Getting Your Business Ready for Sale
Bob Halagan, Halagan Law Firm, LTD.
Sep 1, 2010
As we crawl out of the wreckage of this last recession and look around, we can see the world will in fact survive. While we have lost many businesses in our communities in the past two years, the survivors are likely to have significant opportunities as our economy recovers. If you are one of the survivors and are looking to sell your business when the economy gets stronger, here are a few things you should be doing right now in order to increase your sales price in the future.
Take off the rose colored glasses … and then put them back on
Like our children, our businesses often look much more dynamic, interesting and successful to us than they might to other people. Take the time now to take a critical look at the things that a potential buyer would not like about your business. What are your product line short-comings? Is your marketing program cutting edge or plain vanilla? Who are your customers and how strong is your relationship? What is your competition going to be in five years? What is the growth potential for profits and profitability? Take the time to step back from the day-to-day life of your business to think about the big issues. Then develop a plan to take the steps necessary to make that big picture story the key to your future sale. You want to be selling not just a business, but a vision of a business that is compelling to future potential buyers.
Simplify your financial picture
Take the time to look at the financial picture your company presents and what you can do to make it more attractive. Ask yourself these questions. Are you current with your suppliers? Are you getting the best pricing and terms available from them? What is your minimum monthly cash-flow requirement and what percentage of your average monthly revenues does that take? How can you reduce those fixed monthly costs so as to increase gross profitability? Do you budget for profit and meet that budget? What is the long-term debt associated with the business and how will that impact the ability for the seller to get financing from sources other than you? Consider the use of ownership making loans currently to reduce potential future tax obligations on the sale. What do your collectibles look like and how can you get them reduced by the time you are ready to sell?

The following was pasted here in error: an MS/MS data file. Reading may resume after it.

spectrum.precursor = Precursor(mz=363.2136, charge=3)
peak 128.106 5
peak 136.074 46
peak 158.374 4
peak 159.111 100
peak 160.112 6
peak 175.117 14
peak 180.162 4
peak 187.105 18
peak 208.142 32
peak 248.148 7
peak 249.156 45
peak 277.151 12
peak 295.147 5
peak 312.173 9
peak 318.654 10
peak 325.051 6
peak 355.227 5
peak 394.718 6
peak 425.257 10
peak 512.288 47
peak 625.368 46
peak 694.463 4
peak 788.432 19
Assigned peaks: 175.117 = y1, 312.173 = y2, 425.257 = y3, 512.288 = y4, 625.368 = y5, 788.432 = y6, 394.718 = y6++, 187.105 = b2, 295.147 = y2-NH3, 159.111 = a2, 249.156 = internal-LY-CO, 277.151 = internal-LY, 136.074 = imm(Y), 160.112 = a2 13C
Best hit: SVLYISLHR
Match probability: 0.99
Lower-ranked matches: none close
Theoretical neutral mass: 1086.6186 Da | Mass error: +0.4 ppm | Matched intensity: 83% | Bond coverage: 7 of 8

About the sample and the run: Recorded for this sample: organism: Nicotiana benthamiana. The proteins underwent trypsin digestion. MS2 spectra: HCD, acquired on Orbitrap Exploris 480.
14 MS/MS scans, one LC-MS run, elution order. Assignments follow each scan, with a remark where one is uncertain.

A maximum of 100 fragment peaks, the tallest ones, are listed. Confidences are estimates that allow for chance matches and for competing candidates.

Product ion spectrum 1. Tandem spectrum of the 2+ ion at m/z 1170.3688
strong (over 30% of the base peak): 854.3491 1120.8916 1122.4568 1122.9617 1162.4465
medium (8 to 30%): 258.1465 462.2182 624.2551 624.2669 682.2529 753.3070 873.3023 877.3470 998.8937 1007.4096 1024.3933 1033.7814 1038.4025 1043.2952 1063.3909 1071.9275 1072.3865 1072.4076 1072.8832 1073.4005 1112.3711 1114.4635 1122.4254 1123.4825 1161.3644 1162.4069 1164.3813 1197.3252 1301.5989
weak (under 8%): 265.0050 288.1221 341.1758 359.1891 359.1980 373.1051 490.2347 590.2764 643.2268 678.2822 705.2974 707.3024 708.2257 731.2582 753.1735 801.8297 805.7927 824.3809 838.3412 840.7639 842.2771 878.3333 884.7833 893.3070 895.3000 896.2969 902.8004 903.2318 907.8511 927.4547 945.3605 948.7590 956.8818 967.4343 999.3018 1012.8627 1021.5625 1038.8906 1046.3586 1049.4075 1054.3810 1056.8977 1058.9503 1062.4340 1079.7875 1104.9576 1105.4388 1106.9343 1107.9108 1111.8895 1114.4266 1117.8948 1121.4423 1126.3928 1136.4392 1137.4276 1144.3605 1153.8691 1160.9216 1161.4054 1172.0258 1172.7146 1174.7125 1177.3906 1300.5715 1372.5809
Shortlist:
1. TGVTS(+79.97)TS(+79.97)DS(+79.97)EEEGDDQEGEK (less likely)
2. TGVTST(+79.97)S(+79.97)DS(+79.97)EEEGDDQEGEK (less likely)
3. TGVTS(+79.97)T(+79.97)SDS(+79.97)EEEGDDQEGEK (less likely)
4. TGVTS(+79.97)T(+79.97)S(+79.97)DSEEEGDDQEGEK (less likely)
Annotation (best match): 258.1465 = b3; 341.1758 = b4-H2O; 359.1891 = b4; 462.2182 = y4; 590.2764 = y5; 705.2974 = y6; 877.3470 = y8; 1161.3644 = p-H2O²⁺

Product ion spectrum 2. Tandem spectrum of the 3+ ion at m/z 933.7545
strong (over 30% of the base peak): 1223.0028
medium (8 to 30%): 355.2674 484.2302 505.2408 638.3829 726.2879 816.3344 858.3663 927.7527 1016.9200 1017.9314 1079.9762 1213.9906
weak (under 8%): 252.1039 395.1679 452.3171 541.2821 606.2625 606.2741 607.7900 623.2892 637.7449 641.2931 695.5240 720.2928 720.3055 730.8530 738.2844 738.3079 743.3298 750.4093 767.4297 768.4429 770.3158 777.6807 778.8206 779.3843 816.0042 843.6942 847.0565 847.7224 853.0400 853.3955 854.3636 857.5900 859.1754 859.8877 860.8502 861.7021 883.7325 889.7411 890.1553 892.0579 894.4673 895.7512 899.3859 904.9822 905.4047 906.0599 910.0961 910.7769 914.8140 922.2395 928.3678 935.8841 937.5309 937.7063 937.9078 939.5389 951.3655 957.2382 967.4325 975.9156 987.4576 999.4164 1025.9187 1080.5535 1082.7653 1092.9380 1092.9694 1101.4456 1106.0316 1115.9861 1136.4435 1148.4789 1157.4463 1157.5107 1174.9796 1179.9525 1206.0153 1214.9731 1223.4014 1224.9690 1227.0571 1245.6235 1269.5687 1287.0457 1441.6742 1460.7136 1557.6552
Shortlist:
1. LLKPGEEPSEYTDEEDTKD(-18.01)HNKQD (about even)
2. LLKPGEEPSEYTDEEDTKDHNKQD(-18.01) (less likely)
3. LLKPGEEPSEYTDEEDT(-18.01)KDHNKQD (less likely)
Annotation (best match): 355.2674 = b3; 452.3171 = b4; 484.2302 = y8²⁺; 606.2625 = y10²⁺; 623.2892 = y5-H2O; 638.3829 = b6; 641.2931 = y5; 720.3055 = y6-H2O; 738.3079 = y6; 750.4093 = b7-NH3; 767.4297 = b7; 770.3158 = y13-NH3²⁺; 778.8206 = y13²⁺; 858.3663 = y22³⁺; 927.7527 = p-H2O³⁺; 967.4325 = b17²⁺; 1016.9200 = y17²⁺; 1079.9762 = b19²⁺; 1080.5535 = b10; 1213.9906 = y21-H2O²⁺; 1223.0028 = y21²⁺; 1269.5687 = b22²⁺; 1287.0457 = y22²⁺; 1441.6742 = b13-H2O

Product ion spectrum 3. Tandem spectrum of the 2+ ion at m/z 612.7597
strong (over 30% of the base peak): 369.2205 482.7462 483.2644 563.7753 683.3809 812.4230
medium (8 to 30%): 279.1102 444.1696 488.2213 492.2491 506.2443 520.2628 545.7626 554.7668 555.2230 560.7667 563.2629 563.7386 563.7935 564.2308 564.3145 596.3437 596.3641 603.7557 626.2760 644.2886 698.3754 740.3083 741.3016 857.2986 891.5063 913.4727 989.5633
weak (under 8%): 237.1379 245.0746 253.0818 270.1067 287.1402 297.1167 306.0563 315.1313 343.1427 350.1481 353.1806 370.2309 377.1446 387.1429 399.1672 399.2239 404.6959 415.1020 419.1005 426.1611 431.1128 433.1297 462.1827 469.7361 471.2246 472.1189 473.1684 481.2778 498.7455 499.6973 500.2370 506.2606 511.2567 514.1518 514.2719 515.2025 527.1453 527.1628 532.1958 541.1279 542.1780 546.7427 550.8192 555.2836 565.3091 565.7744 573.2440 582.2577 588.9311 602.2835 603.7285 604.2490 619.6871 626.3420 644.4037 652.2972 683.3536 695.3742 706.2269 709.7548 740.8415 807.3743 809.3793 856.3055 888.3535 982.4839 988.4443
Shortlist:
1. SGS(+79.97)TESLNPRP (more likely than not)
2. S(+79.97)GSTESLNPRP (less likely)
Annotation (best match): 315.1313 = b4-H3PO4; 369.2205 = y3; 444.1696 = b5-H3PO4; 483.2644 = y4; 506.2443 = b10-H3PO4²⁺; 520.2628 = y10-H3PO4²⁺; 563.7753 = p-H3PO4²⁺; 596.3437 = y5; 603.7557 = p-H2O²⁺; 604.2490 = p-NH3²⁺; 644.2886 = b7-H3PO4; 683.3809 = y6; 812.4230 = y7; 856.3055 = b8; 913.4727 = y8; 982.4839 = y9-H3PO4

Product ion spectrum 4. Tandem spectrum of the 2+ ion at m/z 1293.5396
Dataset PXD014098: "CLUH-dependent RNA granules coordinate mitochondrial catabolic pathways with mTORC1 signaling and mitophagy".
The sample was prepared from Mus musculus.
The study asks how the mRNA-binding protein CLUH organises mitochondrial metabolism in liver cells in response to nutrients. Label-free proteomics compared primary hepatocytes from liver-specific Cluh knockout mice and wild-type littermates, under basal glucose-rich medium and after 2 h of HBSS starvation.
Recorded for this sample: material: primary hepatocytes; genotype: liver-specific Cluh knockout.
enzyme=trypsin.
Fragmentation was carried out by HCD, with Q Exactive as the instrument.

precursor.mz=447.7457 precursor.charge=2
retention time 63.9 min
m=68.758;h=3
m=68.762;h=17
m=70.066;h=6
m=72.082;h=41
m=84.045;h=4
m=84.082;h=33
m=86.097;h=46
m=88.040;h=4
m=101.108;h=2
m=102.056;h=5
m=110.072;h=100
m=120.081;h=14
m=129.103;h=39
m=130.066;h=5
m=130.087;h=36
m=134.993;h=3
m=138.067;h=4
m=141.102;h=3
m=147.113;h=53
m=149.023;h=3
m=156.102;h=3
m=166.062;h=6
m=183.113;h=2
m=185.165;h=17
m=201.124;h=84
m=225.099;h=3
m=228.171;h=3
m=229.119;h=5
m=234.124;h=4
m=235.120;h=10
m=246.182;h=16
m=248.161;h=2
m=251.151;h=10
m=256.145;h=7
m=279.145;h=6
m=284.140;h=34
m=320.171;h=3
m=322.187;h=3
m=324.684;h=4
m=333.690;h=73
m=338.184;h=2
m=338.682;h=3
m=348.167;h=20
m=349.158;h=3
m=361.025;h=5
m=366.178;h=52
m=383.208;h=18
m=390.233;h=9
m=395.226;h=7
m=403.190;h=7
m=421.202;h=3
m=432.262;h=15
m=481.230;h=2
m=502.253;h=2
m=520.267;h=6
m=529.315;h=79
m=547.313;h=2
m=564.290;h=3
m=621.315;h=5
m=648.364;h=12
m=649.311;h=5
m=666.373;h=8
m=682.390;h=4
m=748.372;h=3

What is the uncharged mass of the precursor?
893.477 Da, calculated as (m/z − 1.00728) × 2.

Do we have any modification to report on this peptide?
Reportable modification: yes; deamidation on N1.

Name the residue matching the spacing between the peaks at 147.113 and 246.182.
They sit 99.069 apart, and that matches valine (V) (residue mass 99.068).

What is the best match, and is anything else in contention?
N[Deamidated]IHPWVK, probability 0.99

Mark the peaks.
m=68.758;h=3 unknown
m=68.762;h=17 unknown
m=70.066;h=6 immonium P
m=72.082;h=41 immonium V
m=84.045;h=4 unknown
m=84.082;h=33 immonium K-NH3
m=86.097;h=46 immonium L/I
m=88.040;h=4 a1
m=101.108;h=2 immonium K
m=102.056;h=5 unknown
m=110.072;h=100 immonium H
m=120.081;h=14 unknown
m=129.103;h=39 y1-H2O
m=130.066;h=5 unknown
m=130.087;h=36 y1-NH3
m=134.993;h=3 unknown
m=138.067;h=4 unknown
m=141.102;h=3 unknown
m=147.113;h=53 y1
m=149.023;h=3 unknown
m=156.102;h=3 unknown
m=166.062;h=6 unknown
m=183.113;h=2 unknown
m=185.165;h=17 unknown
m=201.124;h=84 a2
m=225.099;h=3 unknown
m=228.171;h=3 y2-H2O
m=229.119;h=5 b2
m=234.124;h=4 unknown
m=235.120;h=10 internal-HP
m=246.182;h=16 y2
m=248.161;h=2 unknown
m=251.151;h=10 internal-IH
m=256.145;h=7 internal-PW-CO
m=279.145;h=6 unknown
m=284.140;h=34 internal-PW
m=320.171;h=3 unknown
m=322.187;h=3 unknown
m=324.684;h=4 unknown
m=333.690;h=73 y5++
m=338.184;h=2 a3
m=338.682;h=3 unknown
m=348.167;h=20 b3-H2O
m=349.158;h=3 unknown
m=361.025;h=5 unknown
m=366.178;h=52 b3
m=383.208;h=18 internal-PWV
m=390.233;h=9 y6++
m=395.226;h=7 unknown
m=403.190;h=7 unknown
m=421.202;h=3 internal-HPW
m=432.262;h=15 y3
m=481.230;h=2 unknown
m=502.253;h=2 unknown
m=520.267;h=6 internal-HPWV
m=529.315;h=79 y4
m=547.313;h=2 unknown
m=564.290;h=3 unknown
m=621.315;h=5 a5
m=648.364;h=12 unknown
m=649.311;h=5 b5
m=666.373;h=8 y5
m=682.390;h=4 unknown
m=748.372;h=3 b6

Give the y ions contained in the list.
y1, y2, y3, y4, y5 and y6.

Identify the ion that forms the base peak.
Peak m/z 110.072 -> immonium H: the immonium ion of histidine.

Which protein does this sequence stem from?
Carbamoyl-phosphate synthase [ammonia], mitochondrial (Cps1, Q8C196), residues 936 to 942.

Where are the potential buyers
One of the most expensive parts of a sale can be the use of a broker to find a potential seller. If you can locate a buyer without the use of a broker, you will have significantly increased your potential for profit. Buyers typically come from one of three areas: (1) current employees or shareholders, (2) competitors who would like to absorb your business, or (3) independent investors who have no current connection to your business or perhaps even your industry. The first two types of buyers are easy to locate without a broker. If you determine that you need to look to outside investors, consider whether there are options to put your company in front of those investors through other contacts such as bankers, accountants or lawyers who can potentially make that introduction with the off the top cost of a broker. Researching your potential buyers can make a big difference in your net sales price.
Secure your key employees
Most businesses have certain critical human capital that is the key to the continued success of the business. A smart buyer will want to make sure they have those key employees as a part of what they are buying. Consider how you could secure those employees to be a part of the sale (employment agreement, non-compete, minor ownership interest). If you can’t secure them, can you identify how to easily replace them? Alternatively, can you restructure their position so that the functions are more dispersed and more easily replaced? If your business is overly dependent on one or two key employees, your business is much less attractive to a potential buyer.
Get your legal house in order
Make sure you have the legal ability to do what you want to do. Review any corporate organizational documents such as shareholder agreements or buy-sells so you have a clear understanding of how you may need to proceed. Who has the decision-making authority and how broad is that discretion? Do you understand what happens with the interests of minority partners if you do sell? Are there mortgages or other liens associated with assets that will need to be addressed and satisfied as part of the sale? Are there any benefit obligations to your employees that may have a carry-over after the sale?
These are a few of the things to consider now as you look to a future sale. Like most things in life, planning is the key to success.